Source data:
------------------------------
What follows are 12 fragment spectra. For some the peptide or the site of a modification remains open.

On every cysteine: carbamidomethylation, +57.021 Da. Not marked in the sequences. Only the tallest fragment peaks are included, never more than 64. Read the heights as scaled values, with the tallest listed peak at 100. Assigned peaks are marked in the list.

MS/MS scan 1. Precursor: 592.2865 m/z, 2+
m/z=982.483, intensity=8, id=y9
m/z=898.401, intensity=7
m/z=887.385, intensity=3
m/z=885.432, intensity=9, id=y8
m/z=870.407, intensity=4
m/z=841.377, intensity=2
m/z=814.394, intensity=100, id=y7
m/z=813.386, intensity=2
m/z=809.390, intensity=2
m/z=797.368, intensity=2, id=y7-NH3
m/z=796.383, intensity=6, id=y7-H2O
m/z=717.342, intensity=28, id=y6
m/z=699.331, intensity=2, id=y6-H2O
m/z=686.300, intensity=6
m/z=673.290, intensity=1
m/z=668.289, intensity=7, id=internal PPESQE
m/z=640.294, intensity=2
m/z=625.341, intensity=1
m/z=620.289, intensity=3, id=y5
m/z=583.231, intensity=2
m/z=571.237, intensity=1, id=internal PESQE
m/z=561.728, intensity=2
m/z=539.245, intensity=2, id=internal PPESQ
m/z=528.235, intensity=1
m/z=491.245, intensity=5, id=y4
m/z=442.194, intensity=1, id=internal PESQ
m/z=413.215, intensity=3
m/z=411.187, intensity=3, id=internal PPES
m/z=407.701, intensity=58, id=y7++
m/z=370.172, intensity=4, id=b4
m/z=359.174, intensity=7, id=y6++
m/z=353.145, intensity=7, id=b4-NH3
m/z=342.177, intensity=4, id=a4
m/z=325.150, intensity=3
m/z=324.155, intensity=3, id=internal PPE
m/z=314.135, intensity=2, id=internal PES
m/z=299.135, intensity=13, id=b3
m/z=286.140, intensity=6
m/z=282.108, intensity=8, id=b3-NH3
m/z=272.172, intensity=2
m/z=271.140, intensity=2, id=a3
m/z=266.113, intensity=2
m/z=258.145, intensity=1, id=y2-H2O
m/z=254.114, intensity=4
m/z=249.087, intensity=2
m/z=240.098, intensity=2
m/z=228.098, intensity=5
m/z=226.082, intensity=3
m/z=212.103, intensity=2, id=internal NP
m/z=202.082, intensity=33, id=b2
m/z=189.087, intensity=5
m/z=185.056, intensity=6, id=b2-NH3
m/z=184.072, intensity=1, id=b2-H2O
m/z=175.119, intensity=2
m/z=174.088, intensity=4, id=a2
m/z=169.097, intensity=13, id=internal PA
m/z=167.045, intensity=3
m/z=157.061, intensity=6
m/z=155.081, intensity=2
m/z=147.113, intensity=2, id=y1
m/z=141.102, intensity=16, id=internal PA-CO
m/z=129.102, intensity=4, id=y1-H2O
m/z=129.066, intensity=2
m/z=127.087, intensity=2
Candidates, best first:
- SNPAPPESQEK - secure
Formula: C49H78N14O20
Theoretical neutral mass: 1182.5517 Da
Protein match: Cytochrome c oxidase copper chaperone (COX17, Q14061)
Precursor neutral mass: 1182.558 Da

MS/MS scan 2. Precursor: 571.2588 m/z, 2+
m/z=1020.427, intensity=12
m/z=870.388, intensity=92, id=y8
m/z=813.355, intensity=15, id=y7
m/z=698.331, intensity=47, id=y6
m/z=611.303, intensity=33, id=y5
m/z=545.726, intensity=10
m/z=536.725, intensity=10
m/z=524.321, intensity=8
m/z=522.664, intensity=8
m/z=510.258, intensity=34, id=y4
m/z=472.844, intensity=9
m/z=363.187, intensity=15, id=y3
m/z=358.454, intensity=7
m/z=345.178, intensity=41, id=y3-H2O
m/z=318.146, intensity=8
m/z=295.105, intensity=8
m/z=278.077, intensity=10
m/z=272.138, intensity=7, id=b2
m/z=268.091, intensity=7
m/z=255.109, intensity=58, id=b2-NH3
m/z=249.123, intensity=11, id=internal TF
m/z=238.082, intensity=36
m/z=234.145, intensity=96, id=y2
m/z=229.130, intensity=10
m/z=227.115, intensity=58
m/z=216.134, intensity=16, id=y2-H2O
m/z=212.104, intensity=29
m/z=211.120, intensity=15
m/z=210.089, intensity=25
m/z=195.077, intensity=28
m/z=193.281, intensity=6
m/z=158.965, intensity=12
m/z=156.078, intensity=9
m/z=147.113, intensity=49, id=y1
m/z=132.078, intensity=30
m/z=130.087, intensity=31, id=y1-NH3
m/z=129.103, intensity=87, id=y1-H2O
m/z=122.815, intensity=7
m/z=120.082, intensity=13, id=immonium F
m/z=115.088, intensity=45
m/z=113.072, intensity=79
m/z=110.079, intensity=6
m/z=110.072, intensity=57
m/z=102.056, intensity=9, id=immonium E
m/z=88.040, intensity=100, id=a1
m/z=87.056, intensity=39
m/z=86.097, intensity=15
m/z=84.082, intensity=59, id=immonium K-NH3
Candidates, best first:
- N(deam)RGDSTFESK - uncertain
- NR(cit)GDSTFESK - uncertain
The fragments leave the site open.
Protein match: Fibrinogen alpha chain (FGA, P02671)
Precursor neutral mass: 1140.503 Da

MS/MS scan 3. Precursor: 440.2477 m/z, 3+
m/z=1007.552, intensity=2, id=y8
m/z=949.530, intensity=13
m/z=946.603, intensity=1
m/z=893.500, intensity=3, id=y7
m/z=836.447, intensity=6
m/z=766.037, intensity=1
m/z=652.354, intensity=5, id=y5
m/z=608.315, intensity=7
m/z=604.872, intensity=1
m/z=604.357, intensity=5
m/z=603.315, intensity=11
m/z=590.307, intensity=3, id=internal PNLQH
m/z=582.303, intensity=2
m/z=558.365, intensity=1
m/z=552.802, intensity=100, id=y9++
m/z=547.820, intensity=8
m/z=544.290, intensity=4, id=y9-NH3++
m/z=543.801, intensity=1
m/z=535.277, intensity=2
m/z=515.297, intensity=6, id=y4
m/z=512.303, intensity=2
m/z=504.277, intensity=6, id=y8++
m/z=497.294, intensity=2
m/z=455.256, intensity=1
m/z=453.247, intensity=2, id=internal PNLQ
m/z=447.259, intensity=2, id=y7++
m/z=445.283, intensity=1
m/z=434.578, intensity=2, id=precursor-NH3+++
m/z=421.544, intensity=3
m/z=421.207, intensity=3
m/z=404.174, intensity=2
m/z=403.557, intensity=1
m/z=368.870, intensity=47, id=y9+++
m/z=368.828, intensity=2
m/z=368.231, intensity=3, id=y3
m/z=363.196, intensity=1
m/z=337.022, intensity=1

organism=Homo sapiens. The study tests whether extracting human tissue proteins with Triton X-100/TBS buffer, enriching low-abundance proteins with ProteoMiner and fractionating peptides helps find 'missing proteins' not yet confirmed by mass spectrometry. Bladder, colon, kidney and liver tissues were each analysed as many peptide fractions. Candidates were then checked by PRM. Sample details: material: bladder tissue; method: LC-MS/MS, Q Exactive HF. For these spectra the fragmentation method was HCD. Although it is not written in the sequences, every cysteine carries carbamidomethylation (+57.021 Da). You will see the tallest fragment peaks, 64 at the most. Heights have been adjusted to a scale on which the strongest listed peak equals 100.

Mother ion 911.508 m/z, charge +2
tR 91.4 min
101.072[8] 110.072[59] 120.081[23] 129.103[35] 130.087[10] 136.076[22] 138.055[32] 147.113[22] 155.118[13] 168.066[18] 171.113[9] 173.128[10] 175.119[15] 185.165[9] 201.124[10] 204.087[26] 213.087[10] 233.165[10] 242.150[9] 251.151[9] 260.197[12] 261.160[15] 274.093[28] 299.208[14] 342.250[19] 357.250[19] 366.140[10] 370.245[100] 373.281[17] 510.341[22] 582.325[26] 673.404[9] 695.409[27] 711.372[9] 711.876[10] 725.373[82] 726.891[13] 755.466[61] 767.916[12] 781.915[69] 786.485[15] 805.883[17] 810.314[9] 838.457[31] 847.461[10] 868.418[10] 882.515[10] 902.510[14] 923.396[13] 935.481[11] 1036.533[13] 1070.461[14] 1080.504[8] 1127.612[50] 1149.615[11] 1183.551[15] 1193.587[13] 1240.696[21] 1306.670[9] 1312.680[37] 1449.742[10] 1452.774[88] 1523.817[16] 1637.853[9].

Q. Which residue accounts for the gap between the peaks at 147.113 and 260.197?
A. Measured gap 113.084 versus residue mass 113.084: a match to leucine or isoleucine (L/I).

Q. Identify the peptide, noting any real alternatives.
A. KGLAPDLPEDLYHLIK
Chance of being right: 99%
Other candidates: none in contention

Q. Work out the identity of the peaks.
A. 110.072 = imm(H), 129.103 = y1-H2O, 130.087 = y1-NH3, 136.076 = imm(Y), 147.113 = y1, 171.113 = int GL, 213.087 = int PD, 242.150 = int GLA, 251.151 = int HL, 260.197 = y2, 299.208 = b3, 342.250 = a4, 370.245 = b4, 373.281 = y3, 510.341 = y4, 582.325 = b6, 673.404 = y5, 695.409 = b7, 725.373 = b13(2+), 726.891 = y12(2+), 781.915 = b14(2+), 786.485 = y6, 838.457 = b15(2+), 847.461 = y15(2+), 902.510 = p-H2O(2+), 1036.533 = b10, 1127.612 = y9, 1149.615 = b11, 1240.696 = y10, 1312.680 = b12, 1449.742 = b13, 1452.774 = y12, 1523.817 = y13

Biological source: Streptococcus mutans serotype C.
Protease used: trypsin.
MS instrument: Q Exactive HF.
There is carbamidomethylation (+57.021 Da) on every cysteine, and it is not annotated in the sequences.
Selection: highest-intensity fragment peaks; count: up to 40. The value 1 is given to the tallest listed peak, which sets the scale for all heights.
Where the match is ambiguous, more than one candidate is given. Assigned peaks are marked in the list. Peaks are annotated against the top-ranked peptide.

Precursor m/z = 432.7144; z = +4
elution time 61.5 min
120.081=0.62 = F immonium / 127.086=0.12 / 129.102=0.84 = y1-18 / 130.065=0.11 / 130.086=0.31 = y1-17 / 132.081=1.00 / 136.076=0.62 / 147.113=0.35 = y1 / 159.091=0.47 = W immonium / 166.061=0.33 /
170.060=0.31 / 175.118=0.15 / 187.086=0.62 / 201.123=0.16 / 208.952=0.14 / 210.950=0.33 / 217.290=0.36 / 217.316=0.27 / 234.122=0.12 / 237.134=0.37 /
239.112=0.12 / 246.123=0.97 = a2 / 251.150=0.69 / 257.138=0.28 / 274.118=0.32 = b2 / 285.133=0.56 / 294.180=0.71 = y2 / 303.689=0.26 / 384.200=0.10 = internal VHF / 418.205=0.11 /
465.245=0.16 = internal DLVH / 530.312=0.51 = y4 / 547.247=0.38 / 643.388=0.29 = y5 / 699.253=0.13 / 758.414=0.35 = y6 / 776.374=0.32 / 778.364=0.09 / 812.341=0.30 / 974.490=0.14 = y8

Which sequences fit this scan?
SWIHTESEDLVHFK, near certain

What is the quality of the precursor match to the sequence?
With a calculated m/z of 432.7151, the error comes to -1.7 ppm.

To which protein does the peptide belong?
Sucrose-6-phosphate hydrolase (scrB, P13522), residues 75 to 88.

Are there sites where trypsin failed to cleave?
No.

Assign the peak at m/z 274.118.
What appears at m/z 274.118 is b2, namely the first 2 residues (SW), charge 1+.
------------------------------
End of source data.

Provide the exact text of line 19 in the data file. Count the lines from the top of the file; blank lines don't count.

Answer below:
m/z=668.289, intensity=7, id=internal PPESQE